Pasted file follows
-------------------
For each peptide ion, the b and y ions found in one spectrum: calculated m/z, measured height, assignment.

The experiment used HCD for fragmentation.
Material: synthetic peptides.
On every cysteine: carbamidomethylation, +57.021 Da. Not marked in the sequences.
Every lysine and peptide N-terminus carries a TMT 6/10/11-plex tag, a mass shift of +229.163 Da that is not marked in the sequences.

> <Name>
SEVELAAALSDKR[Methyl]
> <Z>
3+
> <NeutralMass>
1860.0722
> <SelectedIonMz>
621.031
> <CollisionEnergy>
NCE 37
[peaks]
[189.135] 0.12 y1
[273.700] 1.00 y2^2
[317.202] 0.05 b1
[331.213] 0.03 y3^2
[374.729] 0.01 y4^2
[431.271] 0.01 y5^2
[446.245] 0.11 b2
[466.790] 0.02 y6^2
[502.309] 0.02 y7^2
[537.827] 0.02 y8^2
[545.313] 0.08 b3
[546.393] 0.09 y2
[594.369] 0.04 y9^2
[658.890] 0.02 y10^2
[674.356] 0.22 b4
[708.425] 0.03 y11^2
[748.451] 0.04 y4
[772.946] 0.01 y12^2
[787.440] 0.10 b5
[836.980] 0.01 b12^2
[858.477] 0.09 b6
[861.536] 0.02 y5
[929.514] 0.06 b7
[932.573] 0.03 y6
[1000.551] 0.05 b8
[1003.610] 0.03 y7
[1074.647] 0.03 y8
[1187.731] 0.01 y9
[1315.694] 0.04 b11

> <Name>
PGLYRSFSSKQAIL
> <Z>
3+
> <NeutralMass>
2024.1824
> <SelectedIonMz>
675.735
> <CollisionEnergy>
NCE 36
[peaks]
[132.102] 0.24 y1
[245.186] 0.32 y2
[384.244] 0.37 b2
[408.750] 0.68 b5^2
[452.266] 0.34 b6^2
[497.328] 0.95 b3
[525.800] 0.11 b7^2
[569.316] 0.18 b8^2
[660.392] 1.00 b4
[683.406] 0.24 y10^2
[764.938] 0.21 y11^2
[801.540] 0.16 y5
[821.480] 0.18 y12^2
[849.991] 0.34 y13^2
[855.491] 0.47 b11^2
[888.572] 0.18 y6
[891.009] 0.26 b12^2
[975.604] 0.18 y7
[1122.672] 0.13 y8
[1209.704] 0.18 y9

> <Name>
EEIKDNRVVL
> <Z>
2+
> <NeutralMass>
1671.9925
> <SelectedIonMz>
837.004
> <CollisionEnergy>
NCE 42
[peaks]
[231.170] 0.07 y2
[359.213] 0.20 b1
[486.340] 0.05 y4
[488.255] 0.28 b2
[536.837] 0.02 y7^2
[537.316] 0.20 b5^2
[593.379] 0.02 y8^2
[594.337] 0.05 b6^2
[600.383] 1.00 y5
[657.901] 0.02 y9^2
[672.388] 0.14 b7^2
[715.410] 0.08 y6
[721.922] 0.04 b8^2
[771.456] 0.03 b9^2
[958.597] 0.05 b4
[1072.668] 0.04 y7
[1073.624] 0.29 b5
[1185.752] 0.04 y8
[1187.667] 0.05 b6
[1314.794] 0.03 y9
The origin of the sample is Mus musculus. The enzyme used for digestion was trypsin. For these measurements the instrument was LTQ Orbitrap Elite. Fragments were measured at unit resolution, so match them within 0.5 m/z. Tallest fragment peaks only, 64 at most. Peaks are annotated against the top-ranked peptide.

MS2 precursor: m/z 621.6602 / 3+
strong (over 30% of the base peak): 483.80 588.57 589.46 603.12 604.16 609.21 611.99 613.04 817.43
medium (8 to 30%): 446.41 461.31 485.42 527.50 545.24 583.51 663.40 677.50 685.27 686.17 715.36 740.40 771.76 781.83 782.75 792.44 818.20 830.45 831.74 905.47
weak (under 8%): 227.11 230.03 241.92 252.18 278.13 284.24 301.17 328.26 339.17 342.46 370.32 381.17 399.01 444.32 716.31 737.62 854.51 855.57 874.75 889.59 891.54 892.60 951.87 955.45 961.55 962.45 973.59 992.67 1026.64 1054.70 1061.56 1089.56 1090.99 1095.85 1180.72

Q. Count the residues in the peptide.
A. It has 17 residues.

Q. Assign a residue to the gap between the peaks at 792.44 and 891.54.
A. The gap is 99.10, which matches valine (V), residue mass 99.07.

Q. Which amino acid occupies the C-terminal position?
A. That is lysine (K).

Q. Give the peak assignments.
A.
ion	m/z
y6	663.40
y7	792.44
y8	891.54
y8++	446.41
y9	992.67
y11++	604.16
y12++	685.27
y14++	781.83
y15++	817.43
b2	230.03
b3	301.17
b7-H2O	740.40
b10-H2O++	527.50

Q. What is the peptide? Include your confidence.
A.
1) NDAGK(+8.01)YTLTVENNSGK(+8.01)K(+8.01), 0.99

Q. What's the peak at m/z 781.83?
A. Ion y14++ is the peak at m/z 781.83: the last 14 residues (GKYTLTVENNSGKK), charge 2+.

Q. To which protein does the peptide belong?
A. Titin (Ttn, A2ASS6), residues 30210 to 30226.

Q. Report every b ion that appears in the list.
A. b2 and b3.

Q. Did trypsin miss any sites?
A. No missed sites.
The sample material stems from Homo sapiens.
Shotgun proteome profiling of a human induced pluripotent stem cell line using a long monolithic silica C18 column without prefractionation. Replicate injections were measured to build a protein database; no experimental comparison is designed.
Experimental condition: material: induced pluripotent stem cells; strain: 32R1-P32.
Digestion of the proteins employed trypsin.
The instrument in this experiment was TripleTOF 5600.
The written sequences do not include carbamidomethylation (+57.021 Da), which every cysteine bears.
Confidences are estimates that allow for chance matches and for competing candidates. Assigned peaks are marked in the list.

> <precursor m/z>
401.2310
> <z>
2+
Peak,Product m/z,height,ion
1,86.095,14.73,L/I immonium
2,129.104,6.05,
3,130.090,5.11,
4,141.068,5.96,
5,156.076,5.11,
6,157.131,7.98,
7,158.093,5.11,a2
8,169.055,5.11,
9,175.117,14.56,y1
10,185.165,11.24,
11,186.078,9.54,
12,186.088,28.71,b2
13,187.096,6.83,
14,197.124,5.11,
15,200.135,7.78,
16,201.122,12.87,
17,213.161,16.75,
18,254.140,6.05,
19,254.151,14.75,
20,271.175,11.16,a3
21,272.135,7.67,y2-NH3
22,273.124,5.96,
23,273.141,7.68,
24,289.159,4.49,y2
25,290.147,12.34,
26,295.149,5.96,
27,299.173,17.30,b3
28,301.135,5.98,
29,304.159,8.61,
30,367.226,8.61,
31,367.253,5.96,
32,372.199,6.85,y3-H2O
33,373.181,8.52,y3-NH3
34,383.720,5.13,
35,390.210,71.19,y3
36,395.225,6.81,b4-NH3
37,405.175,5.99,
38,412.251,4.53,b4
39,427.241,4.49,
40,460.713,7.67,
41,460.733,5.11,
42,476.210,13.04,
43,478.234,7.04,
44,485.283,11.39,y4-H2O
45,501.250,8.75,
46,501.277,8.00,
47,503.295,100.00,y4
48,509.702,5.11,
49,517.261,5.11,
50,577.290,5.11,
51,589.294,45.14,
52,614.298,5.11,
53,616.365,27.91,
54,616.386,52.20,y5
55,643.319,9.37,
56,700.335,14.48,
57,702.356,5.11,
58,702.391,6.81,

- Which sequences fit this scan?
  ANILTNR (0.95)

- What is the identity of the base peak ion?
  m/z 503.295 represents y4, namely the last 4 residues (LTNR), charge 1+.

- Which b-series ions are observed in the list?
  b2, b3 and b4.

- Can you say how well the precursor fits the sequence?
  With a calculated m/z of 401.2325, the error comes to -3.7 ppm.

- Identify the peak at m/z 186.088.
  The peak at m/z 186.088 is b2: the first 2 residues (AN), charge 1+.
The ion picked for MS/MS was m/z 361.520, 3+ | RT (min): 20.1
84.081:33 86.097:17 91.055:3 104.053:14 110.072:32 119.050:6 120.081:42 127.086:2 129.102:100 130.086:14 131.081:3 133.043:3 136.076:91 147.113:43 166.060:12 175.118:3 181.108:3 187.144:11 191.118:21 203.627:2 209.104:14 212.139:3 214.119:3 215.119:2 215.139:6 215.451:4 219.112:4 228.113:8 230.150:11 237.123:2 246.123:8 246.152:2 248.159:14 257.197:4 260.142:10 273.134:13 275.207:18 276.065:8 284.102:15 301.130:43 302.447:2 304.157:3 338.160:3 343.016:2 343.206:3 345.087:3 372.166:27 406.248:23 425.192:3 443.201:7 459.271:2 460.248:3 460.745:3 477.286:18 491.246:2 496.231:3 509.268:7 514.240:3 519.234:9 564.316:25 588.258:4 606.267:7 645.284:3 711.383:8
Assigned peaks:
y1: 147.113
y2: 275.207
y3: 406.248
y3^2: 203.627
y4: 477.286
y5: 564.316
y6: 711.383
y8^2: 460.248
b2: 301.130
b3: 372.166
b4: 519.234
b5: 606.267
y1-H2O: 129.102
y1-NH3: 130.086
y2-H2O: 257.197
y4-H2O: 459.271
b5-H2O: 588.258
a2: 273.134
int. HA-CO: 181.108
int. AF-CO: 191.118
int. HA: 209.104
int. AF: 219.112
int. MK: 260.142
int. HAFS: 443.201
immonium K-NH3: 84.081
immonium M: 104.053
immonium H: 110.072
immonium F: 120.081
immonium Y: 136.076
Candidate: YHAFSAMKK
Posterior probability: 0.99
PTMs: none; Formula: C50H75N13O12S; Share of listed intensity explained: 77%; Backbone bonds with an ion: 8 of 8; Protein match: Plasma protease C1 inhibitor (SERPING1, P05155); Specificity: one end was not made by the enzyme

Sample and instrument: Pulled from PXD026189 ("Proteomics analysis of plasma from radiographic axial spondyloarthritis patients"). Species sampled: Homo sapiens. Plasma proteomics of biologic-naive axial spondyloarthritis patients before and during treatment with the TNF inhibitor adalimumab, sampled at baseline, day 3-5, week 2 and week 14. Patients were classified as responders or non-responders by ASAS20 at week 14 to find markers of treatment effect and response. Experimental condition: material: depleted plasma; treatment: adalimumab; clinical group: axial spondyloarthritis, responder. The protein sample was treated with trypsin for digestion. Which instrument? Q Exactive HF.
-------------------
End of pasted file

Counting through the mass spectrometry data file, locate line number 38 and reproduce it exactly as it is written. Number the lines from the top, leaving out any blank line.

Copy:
[861.536] 0.02 y5